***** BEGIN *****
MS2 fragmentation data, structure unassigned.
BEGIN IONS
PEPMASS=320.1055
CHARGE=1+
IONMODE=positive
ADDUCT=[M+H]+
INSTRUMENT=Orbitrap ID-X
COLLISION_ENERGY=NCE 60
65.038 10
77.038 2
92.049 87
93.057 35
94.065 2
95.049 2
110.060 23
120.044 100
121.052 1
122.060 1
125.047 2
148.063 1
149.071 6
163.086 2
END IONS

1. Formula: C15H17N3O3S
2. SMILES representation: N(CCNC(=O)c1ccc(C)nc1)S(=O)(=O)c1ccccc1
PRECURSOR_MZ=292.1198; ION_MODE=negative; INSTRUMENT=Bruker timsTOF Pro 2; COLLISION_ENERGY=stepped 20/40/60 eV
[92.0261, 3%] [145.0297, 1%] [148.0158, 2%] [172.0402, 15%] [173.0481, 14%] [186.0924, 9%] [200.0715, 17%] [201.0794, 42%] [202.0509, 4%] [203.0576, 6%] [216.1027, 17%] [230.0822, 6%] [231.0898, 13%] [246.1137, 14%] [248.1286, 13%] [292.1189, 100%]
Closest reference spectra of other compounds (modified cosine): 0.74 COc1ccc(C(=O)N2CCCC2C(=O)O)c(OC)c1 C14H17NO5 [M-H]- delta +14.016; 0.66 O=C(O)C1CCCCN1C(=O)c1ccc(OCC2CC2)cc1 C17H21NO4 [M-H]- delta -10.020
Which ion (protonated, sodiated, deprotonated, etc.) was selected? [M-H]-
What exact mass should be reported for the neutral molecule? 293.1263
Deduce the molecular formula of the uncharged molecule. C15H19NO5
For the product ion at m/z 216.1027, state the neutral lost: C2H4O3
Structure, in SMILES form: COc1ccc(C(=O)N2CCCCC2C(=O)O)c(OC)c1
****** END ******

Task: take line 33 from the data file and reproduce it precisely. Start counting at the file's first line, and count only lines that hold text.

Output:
Structure, in SMILES form: COc1ccc(C(=O)N2CCCCC2C(=O)O)c(OC)c1